“The moment I woke up on Sunday (April 4, 2004), I thought something was wrong. We were supposed to have our ritual with my sister-in-law and the kids and I told her I really didn’t want to go. I told her I just didn’t feel good. That whole day I had this strong urge to make chicken curry, which Israel always made fun of me for making. It was in the afternoon, and I got a phone call from my mom, that the police department was looking for me. At the time I didn’t have my driver’s license and I thought it was about that, but it was still so weird to me. Then 15 minutes later my mom called back and said the FRG was looking for me. And I started to freak out. And my mom didn’t know what it was about, except that it was something about Israel coming home early. And I told her, ‘He can’t come home unless he is hurt or dead.’ And she said, ‘No mija. Don’t think like that.’ I let her go and you know I had just moved in with my sister-in-law so I was frantically looking for all the papers they had given us for emergency contacts. And while I was looking, we got a knock at the door.
“My sister-in-law answered it and when she turned the corner and said, ‘It’s for you,’ that’s when I knew. They asked me, ‘Are you Guadalupe Garza,’ and I said yes. And they asked if my husband was Israel Garza, and I said yes. And they said, ‘I’m sorry. Your husband has been killed.’ I couldn’t even feel my knees. I just dropped. And all I kept thinking was, ‘Why God? Why would you do this to my kids? Why?’ And I felt like someone had literally just dropped me in the middle of the desert and said ‘Find your way out. Find your way back home.’ I had based my whole life around Israel, and our future, and it was gone. It was gone just like that. And I remember holding Michael and Junior and just thinking ‘How am I going to do this?’
“The whole week after that was a blur. I remember signing paper after paper – ‘Miss Garza just sign here, sign here’ … I had no idea what I was signing. I do remember Israel’s sisters Corina and Cassandra and his dad coming there the next morning. I remember Leann Volesky (the Lieutenant Colonel’s wife) coming by. So many wives, a lot of the neighbors, so many people came by just to hold me. The military wives in that community were just the biggest support. The biggest. Because they knew exactly what it’s like to have a husband go over there and not know if he’s going to come back. I remember having one of the wives say to me, ‘You are my worst nightmare. To be a widow is the scariest thing to me.’ And I was. I was a widow at 21 years old. With two kids.
“I secluded myself after that to stay away from the military. I went to counseling – I’ve been going to counseling for 13 years. Several years ago I found T.A.P.S. (Tragedy Assistance Program for Survivors) and that’s where I started to connect with the military again. I met one of my really good friends at a grief camp, and she – and all of them – feel like sisters to me. We have this huge bond. I am so thankful and blessed for T.A.P.S.
“I vaguely remember Martha Raddatz (author of The Long Road Home) calling me, and at the time I thought it was maybe another wife wanting to talk and hear our story, and wanting to write about it, but I didn’t really think much of it. And then my brother called me a year or two later and said, ‘I’m reading this book. It’s Israel’s story, and you are in it.’ And then I remembered talking to Martha. And I went out and bought the book. I only knew about Israel’s injuries and how he died, physically, but I didn’t really know the story or what had happened to him. I read it chapter by chapter. It is so intense, so I had to put it down after each chapter. It did bring some closure. At least I knew why he went in. I can’t say it brought full closure, but it definitely helped.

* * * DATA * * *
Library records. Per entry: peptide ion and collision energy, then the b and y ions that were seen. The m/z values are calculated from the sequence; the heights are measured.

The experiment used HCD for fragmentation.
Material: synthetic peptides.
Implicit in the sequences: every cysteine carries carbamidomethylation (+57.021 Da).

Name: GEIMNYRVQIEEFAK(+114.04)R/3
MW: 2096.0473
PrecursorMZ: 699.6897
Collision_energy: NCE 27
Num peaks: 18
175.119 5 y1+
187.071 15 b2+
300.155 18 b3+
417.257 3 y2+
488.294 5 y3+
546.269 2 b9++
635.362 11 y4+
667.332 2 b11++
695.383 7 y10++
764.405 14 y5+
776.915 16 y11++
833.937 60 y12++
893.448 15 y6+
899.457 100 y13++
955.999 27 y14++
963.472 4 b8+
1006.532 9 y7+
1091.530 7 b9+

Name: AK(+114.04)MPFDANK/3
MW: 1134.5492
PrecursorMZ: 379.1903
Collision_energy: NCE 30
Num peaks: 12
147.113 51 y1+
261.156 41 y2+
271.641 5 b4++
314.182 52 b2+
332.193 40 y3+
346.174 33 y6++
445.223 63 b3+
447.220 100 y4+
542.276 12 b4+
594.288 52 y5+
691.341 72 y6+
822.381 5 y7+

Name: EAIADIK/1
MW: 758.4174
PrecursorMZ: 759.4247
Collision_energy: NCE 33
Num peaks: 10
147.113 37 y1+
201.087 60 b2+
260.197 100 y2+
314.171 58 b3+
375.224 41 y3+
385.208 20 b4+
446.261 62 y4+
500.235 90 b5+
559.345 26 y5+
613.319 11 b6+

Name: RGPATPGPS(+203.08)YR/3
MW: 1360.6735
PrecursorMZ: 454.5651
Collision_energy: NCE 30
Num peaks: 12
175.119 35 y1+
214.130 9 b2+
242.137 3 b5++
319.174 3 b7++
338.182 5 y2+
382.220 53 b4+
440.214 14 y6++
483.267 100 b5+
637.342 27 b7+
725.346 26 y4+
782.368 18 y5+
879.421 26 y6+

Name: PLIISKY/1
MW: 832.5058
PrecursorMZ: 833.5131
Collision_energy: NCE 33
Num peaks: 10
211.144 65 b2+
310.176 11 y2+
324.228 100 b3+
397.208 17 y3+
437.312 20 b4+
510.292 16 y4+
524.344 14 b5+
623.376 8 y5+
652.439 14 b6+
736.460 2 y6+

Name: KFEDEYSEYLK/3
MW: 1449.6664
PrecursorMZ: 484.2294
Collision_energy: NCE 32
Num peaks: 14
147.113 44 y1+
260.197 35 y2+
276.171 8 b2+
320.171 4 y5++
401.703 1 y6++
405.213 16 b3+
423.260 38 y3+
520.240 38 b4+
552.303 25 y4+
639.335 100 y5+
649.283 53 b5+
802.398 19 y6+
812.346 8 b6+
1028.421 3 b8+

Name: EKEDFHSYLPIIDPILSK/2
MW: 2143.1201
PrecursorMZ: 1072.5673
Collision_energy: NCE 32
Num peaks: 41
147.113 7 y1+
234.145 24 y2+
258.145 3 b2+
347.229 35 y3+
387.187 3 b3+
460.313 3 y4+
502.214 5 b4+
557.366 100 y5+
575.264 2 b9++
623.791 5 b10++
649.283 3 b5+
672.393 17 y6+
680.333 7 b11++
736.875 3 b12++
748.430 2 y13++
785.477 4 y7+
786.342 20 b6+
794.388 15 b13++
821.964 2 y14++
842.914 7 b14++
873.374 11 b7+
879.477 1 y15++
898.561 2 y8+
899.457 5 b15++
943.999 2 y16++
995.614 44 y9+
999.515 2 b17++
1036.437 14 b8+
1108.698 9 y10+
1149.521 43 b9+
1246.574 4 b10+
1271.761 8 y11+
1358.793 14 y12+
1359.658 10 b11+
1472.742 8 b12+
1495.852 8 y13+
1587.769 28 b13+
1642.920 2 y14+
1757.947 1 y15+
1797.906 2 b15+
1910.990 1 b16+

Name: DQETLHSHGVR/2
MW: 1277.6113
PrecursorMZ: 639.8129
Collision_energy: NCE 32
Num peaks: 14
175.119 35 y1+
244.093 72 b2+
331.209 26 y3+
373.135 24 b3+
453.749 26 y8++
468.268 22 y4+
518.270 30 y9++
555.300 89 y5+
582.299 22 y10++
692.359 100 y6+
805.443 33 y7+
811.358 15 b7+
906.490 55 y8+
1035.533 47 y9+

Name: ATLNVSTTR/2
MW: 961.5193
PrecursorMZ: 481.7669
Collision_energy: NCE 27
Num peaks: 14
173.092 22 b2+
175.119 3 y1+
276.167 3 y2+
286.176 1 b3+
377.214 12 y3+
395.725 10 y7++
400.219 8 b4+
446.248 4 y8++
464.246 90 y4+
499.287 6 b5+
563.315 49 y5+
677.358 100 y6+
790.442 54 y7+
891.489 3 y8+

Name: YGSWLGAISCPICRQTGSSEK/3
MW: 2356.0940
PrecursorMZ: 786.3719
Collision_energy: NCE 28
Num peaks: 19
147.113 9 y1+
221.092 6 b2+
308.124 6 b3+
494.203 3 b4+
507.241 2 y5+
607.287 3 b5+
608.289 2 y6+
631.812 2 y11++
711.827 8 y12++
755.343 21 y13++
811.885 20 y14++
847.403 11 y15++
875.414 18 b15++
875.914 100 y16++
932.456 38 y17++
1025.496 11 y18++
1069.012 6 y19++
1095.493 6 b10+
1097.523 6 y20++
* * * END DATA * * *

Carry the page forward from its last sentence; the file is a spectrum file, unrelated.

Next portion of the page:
“National Geographic had called Israel’s sister and she told me that they wanted to interview us as a family. I thought it was going to be for another article. When they told us they were going to make Martha’s book into a series, our jaws were open. And of course it immediately popped into my head about Israel and his guitar. He used to tell everybody that someday he would be famous. And I thought, ‘Oh my God. Israel, you are right. People are going to know your name.’ How sad it is that this is how, but he always knew something big was going to happen with him.
“I’ve seen the first two episodes of The Long Road Home. And what I’ve seen, with Jorge Diaz playing Israel and Karina Ortiz playing me, and all of the actors and actresses — they just did such an amazing — I mean a huge, huge, brilliant, perfect job playing all of us. And you can tell how much the producer, Mikko Alanne, cares about us, and getting it right. He wanted to make sure we were okay with the story and that he was telling it as truthfully as possible. I’m a little apprehensive about how my boys will take it because I only want them to remember the good about their dad. But I am so blessed. I want these kids to know that their dad did not die in vain. He did this for the country, but especially for his children. He truly is a hero.
“It’s been 13 years. I am definitely not the same person I was 13 years ago. Sadly, after Israel passed away I went into a big depression. But I am proud to say that 13 years later I’ve learned how to grieve properly, and how to accept things. The biggest thing I can do is keep Israel’s spirit alive for my boys. I tell stories about him, I take them to his grave whenever they want. We celebrate his birthdays and holidays. The biggest gift I got was his boys. I feel like Israel passed and his soul went into our children. They have his mannerisms and sense of humor and even look like him.
“Whoever said ‘Time heals all wounds,’ has never lost a loved one. It hurts just as much today, 13 years later, as it did that day. But I make sure his spirit is always with us. He was the love of my life. He was my hero. And we will never forget him.”
The Long Road Home, based on the book by Martha Raddatz, premieres on November 7 on NatGeo TV, and tells the true story of “Black Sunday,” the April 4, 2004 ambush that took the lives of Spc Israel Garza and 7 other American soldiers.